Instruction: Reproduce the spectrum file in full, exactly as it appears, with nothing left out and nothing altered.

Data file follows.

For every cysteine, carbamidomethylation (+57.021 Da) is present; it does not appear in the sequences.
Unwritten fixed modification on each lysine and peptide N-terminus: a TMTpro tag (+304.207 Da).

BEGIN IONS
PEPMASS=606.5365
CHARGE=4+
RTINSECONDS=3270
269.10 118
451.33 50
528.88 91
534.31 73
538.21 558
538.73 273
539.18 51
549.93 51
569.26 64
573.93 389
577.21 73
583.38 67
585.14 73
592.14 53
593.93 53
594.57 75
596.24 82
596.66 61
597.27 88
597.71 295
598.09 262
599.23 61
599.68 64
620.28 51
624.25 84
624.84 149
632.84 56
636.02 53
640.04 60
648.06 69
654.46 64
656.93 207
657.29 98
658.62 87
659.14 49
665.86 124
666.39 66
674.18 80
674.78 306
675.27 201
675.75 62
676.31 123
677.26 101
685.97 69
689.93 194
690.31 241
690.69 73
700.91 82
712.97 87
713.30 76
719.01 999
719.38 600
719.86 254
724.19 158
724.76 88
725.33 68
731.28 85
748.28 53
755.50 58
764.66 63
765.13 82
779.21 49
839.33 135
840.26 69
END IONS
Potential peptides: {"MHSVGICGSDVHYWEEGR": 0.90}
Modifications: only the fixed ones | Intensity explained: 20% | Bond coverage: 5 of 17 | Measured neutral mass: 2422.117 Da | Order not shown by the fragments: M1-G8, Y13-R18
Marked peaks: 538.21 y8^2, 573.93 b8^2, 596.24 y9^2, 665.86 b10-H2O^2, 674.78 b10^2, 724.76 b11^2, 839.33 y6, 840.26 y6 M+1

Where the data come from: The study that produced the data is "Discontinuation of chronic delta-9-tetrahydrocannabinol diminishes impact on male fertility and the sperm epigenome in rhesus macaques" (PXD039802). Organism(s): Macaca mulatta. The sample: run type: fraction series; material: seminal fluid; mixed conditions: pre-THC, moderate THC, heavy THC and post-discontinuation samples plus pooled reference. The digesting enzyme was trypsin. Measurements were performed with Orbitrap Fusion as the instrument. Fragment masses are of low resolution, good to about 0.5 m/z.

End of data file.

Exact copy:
For every cysteine, carbamidomethylation (+57.021 Da) is present; it does not appear in the sequences.
Unwritten fixed modification on each lysine and peptide N-terminus: a TMTpro tag (+304.207 Da).

BEGIN IONS
PEPMASS=606.5365
CHARGE=4+
RTINSECONDS=3270
269.10 118
451.33 50
528.88 91
534.31 73
538.21 558
538.73 273
539.18 51
549.93 51
569.26 64
573.93 389
577.21 73
583.38 67
585.14 73
592.14 53
593.93 53
594.57 75
596.24 82
596.66 61
597.27 88
597.71 295
598.09 262
599.23 61
599.68 64
620.28 51
624.25 84
624.84 149
632.84 56
636.02 53
640.04 60
648.06 69
654.46 64
656.93 207
657.29 98
658.62 87
659.14 49
665.86 124
666.39 66
674.18 80
674.78 306
675.27 201
675.75 62
676.31 123
677.26 101
685.97 69
689.93 194
690.31 241
690.69 73
700.91 82
712.97 87
713.30 76
719.01 999
719.38 600
719.86 254
724.19 158
724.76 88
725.33 68
731.28 85
748.28 53
755.50 58
764.66 63
765.13 82
779.21 49
839.33 135
840.26 69
END IONS
Potential peptides: {"MHSVGICGSDVHYWEEGR": 0.90}
Modifications: only the fixed ones | Intensity explained: 20% | Bond coverage: 5 of 17 | Measured neutral mass: 2422.117 Da | Order not shown by the fragments: M1-G8, Y13-R18
Marked peaks: 538.21 y8^2, 573.93 b8^2, 596.24 y9^2, 665.86 b10-H2O^2, 674.78 b10^2, 724.76 b11^2, 839.33 y6, 840.26 y6 M+1

Where the data come from: The study that produced the data is "Discontinuation of chronic delta-9-tetrahydrocannabinol diminishes impact on male fertility and the sperm epigenome in rhesus macaques" (PXD039802). Organism(s): Macaca mulatta. The sample: run type: fraction series; material: seminal fluid; mixed conditions: pre-THC, moderate THC, heavy THC and post-discontinuation samples plus pooled reference. The digesting enzyme was trypsin. Measurements were performed with Orbitrap Fusion as the instrument. Fragment masses are of low resolution, good to about 0.5 m/z.